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The Honolulu Advertiser
Posted on: Friday, August 24, 2001

Former 'Bow Forney thriving on Atlanta's offensive line

By Stephen Tsai
Advertiser Staff Writer

Dreams don't usually begin with an angry mob and a 6-foot-4, 325-pound flesh-eater nicknamed "Big Daddy."

But little has made sense recently for Kynan Forney, a former University of Hawai'i football player.

Two years ago, he did not play after suffering successive injuries to both shoulders. In April, he was the Atlanta Falcons' seventh-round selection in the National Football League draft. The past weekend, after the Falcons shuffled their roster and lineup, Forney started at right guard in an exhibition against the Washington Redskins.

And that is how Forney received a special delivery of taunts from the FedEx Field fans, and how he came facemask-to-facemask with Dan "Big Daddy" Wilkinson, the first pick of the 1994 NFL draft.

"You line up out there and you see all of the stars you've seen on TV and the video games," Forney recalled. "I saw Marco Coleman, Champ Bailey, Darrell Green . . . then Big Daddy."

Forney is 6-2 and 313 pounds. But up close, Forney recalled, "Big Daddy is big and strong and agile."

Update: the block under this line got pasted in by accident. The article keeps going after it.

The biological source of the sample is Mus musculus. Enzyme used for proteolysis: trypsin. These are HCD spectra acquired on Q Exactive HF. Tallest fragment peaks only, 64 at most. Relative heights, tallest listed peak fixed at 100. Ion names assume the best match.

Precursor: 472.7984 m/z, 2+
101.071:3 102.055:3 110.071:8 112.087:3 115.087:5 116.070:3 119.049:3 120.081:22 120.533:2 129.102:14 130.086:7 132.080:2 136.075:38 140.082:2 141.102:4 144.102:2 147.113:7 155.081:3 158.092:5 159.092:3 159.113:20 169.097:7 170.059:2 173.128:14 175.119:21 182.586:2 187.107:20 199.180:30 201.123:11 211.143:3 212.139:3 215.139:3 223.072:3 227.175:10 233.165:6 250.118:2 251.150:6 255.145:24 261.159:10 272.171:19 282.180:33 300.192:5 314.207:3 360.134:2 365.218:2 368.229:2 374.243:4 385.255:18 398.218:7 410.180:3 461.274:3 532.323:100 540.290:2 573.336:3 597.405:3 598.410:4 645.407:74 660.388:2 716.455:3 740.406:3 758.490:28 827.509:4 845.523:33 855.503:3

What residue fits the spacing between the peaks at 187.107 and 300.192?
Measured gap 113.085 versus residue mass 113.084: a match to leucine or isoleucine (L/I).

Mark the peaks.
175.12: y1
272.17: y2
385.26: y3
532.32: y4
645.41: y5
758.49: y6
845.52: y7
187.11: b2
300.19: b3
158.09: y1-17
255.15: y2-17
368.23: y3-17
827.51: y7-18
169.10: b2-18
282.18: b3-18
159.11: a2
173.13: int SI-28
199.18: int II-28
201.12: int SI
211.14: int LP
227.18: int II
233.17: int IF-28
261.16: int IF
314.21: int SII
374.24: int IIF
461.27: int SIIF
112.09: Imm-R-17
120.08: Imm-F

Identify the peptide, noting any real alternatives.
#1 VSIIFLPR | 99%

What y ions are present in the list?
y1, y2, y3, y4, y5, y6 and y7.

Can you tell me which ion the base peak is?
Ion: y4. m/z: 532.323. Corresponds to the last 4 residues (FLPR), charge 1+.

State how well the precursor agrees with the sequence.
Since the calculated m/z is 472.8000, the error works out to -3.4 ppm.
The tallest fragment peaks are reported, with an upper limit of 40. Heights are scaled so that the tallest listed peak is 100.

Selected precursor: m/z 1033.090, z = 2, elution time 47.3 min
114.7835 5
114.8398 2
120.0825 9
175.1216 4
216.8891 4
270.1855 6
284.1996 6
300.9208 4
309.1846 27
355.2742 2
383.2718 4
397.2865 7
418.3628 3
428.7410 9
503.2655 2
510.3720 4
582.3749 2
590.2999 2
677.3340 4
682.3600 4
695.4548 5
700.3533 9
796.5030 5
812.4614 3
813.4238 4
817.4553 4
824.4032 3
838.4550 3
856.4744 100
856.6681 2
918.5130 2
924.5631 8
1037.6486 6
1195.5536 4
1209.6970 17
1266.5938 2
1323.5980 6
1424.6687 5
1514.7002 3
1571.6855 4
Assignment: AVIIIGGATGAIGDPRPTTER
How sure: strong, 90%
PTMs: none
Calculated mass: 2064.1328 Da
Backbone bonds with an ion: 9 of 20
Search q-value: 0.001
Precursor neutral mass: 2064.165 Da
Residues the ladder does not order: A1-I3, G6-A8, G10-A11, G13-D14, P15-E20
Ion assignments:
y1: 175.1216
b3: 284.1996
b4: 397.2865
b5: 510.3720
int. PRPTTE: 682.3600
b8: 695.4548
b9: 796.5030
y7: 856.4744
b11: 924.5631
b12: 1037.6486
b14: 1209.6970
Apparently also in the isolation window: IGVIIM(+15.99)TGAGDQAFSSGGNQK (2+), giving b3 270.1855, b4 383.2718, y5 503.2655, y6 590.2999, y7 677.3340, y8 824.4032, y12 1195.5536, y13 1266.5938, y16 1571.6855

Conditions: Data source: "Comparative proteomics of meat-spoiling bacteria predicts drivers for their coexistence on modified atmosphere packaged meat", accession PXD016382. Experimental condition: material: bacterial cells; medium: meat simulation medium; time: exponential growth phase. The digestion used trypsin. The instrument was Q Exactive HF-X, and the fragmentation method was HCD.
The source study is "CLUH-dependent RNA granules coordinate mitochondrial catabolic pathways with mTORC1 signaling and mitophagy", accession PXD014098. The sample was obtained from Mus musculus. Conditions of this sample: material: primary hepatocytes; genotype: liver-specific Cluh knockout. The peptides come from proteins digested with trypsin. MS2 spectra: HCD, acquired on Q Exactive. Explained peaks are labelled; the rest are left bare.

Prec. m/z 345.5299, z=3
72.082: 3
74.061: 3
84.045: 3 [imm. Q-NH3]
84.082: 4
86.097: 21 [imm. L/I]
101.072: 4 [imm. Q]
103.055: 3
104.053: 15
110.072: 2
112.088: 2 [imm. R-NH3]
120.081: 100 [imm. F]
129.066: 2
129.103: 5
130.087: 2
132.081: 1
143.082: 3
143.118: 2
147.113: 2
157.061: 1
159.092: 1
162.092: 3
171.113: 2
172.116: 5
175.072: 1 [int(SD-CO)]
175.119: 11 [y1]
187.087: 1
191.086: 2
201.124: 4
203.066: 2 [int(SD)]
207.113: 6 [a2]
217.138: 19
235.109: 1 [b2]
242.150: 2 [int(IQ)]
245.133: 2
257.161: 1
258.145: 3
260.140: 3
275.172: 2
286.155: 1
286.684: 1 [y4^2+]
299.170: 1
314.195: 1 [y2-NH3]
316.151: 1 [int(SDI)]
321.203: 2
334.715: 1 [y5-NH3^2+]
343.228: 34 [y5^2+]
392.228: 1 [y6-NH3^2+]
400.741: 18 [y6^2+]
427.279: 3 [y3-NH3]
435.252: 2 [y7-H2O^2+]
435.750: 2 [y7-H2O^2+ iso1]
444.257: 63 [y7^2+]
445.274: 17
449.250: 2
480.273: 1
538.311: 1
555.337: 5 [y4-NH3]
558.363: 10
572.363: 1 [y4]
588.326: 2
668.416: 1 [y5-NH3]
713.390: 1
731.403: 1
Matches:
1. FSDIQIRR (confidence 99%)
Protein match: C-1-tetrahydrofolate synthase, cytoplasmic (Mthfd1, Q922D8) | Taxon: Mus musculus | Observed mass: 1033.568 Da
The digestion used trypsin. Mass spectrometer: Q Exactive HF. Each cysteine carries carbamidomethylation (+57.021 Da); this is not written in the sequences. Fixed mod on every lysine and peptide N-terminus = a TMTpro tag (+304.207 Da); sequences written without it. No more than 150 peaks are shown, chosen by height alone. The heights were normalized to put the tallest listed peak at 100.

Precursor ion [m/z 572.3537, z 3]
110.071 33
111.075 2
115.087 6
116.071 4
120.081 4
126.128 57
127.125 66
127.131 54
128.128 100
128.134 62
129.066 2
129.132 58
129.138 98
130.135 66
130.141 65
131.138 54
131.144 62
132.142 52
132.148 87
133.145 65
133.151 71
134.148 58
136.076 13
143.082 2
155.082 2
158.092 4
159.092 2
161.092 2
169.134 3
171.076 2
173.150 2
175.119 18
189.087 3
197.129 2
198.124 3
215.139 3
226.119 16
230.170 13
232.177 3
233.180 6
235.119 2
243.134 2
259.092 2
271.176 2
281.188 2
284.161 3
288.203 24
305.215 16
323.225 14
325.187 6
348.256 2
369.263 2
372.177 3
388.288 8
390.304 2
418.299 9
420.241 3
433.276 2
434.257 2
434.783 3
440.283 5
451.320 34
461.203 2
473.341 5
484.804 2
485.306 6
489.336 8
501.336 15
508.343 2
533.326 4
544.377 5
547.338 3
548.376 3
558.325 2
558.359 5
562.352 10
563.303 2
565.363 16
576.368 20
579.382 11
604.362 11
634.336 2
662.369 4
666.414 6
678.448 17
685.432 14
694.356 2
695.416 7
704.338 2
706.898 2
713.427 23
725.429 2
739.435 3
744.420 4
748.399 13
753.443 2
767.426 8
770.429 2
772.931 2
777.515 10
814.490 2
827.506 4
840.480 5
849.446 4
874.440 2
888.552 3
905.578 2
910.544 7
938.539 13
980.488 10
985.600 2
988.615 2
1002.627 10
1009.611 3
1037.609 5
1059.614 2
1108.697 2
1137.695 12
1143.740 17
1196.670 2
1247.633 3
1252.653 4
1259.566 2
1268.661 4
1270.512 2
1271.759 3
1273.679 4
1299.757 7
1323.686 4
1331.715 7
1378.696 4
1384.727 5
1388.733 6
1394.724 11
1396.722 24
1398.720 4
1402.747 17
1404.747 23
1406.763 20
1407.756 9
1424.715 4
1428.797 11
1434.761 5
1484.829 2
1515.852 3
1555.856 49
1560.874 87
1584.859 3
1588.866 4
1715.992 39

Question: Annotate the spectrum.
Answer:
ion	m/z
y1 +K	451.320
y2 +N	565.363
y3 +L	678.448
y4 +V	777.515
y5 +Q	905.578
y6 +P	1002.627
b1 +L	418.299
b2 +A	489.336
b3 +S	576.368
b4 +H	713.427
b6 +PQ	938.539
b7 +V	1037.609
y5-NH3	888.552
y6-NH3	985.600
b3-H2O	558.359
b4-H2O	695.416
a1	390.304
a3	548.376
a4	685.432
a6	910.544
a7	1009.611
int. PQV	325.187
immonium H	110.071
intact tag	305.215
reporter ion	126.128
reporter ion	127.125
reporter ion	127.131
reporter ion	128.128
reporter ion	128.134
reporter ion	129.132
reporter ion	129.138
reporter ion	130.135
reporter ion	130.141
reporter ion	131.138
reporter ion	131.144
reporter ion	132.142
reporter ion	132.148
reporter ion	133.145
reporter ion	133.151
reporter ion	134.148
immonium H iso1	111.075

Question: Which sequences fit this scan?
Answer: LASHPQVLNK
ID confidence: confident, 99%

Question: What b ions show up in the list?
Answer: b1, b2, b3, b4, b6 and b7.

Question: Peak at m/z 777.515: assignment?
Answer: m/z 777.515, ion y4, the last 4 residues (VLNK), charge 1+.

Forney remembered how his line coach at UH, Mike Cavanaugh, always prodded him to trust his technique, to let style become substance. But in the blur of the moment, "I saw Big Daddy in the other huddle and I decided, 'I'm going to hit him in the mouth before he gets me,'" Forney said. "I got into him. I got him good."

During the celebration, Forney thought, "I knew I had it in me. Even though I surprised myself, it felt really good."

The Falcons have a bye this weekend, but Forney has been told he will start in the next game against Tampa Bay. Still, he does not feel at ease. Most of the players who attended rookie mini-camp in May are no longer on the team. On Monday, his best friend, defensive end Dave Zuiderveen, was released.

"It's a little different and difficult," Forney said. "It's not like college, where they redshirt you. When a guy gets cut, he's usually a friend and a good player. You keep thinking, 'That could have been me.' You're sad for the guy and nervous for yourself."

Forney said he often turns to defensive end Ed Jasper, who offered this advice: "Move on. It's the nature of the beast."

"That's why, even though I'm starting and have a little cushion, I want to keep working hard," Forney said. "I have to keep my edge. I could still get cut."